General Form:


Street Address & Number (or house number)

Postal Code, Town


First Example - No Street listed (common occurrence)

 From Slovakia online phone book: 

Andrej Durnak, 264, Pcoline

264 is the house number.  No street name given (small villages often do not have street names.  We pick up the postal code from Slovenska Posta and compose it like this:

Andrej Durnak

Pcoline, č. d. 264

067 35 Pcoline

Slovak Republic



I put the village name before the house number just to be clear this is a house number for this village.  It's not required however.

č.d. or simply č means "číslo domu", which is "house number"

- I also prefer "Slovak Republic" instead of "Slovakia" for the later sometimes is confused with Slovenia by U.S. Postal workers and misdirected.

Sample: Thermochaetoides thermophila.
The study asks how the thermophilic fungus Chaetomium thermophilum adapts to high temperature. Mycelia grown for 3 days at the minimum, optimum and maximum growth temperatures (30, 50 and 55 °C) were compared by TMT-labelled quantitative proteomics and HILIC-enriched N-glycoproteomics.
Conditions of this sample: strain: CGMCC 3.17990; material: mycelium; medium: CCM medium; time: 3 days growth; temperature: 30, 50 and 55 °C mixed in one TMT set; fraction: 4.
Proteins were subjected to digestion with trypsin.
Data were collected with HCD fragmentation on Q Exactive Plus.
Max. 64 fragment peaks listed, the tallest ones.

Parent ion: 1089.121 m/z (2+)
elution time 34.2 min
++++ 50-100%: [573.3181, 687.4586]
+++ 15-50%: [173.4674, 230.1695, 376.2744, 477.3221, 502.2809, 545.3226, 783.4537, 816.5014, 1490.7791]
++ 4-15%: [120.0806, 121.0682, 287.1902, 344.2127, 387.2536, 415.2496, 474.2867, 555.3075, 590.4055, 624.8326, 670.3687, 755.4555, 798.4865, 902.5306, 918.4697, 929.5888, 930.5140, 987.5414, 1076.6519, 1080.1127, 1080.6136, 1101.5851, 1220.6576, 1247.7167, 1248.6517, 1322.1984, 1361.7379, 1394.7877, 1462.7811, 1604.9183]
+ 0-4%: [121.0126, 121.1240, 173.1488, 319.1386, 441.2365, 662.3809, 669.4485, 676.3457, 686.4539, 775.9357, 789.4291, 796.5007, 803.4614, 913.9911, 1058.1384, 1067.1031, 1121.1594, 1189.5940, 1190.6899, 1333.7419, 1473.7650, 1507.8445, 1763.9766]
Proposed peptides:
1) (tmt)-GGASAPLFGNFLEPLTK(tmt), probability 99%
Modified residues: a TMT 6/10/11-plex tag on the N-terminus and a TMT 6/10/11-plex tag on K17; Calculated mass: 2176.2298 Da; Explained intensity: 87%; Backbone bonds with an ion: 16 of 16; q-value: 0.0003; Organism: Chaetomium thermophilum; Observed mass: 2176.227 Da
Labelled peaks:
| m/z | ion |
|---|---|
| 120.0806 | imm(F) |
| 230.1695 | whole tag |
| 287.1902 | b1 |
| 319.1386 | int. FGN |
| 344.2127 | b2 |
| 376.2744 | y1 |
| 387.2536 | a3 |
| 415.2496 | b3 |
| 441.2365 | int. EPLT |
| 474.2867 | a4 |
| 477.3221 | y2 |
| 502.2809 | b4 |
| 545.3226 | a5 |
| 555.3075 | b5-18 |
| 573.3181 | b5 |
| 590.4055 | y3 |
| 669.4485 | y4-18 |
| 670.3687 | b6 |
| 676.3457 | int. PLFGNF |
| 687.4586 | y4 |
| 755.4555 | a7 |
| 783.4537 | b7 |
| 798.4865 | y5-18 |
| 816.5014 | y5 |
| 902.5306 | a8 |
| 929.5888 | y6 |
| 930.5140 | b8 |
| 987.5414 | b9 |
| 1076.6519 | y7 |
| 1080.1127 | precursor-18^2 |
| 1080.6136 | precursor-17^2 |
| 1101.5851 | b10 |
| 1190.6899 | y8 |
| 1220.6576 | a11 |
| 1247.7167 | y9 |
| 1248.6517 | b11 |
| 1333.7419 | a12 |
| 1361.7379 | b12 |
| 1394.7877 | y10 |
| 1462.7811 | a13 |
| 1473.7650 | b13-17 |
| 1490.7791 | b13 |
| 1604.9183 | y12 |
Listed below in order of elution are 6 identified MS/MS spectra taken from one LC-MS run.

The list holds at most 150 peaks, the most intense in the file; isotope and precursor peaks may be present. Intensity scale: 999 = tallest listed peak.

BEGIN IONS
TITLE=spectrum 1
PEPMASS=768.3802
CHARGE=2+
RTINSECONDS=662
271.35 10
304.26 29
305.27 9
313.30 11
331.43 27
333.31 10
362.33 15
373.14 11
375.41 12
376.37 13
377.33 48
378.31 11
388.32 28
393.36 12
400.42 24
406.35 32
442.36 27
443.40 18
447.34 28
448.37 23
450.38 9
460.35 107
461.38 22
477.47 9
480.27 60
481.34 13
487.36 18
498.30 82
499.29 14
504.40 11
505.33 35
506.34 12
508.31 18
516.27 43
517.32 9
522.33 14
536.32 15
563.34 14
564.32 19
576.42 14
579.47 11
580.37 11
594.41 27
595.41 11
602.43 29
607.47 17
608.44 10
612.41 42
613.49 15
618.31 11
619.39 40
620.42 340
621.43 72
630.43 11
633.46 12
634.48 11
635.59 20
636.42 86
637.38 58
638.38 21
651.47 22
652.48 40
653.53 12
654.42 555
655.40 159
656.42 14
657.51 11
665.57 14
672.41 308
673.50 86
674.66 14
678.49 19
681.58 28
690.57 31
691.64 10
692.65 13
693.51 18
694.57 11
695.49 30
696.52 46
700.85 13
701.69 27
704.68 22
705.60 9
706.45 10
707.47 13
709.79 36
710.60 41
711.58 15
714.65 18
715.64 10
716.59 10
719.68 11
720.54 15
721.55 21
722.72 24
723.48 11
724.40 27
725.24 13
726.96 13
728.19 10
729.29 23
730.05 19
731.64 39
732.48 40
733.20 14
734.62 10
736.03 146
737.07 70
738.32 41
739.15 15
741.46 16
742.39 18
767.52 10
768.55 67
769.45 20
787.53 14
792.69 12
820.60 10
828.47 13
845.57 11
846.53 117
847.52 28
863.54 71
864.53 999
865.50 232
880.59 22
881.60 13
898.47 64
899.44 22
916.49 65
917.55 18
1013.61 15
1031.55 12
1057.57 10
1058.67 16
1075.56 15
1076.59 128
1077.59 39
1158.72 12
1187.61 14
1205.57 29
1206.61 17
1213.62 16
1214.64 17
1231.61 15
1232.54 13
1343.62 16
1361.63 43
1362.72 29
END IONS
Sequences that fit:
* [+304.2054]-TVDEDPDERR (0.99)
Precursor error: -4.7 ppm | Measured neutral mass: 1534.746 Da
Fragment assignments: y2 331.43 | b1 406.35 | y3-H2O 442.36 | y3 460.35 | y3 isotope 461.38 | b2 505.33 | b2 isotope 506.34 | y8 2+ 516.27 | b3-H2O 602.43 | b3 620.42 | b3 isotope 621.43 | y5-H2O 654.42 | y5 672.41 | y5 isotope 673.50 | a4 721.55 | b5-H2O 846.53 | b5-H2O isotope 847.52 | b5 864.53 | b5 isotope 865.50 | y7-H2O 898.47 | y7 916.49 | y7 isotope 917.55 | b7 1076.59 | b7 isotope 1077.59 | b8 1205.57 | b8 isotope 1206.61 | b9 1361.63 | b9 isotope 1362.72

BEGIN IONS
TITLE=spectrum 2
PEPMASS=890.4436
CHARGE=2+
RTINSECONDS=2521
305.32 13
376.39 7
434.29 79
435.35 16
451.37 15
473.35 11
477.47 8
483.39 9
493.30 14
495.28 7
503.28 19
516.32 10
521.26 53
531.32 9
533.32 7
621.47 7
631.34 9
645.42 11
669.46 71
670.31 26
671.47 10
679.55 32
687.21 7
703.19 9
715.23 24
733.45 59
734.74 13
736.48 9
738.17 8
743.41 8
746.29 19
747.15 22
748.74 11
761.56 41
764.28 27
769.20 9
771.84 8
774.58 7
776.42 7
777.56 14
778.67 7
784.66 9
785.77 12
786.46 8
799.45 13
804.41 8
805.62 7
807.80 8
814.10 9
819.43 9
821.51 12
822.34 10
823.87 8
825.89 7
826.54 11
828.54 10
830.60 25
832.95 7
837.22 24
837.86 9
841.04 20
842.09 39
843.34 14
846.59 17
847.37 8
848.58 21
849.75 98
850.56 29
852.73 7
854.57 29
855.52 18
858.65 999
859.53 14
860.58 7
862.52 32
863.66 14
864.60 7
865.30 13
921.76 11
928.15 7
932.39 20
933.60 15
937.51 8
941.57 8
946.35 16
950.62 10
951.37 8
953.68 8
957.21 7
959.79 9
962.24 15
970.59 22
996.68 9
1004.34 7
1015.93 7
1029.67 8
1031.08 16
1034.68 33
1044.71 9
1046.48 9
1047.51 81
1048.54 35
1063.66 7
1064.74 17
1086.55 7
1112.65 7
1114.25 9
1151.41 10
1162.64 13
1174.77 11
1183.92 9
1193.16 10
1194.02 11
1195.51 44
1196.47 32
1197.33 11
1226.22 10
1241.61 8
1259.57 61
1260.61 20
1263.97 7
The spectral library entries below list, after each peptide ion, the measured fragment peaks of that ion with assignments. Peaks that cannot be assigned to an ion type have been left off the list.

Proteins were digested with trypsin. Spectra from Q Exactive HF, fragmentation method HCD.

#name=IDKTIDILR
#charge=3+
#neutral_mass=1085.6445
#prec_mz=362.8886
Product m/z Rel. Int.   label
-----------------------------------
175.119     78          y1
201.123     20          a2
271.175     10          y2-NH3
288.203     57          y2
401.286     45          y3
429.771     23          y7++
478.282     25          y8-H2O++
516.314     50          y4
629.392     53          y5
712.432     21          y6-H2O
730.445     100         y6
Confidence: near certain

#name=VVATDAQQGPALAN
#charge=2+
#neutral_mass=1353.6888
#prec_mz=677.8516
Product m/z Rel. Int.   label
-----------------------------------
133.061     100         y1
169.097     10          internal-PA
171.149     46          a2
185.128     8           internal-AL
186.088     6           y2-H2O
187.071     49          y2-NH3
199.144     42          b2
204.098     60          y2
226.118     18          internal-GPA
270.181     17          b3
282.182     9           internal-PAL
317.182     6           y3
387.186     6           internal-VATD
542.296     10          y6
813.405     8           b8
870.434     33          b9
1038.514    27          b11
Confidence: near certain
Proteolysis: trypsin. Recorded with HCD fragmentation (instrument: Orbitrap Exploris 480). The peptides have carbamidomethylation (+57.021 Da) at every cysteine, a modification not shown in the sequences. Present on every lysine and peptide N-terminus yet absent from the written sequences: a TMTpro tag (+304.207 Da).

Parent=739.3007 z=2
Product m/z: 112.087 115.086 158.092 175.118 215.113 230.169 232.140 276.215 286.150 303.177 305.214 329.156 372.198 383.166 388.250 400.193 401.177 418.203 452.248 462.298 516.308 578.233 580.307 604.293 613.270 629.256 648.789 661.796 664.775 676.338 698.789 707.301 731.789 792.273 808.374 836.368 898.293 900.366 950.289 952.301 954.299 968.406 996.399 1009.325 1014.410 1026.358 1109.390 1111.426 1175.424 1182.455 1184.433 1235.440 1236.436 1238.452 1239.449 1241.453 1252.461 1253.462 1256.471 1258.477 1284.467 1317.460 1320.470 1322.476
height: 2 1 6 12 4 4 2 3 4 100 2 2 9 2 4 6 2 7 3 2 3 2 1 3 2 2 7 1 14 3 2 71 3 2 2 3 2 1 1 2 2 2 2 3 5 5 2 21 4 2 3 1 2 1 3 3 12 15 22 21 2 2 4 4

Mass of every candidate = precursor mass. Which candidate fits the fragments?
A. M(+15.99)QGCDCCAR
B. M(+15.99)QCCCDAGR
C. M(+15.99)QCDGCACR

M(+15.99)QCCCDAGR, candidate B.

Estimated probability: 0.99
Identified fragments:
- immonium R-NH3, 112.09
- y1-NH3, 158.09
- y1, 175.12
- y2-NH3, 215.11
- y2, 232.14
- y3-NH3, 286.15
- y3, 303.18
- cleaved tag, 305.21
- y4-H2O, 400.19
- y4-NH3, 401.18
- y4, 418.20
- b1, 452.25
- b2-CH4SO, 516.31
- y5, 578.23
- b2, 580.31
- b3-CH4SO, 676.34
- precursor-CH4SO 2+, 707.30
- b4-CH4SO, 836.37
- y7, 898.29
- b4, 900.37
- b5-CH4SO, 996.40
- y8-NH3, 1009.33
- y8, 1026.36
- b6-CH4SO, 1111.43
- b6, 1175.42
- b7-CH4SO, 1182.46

If no house number was listed:

Andrej Durnak

067 35 Pcoline

Slovak Republic

Second Example - Street number listed (cities)

Emil Dzuro Rovniankova 12, Bratislava

Street is Rovniankova , Street Number is 12, City is Bratislava


Emil Dzuro

Rovniankova, č.d.  12

851 02 Bratislava

Slovak Republic

D. Writing your Blind Letter

E. Letter Logistics

Transit time from the USA to Slovakia is generally two weeks for Air Mail and 4 to 5 weeks for surface mail.  Air mail is US$0.90 per ounce (04/2008).  Surface mail service has been discontinued (in 2007).

F. Slovakia Village Mayor Names

A listing of Slovakia villages, including mayor name, mailing address and phone number is found at . (Village reference for Czech Republic are here)  The web page is in Slovak, but you need only to enter the village name into the window following "Nájdi obec/mesto:" and press the adjacent "Hl'adaj" button for results.


Thanks to "ferom" from for house number syntax.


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Last Update: 15 November 2020                                                    Copyright © 2003-2021, Bill Tarkulich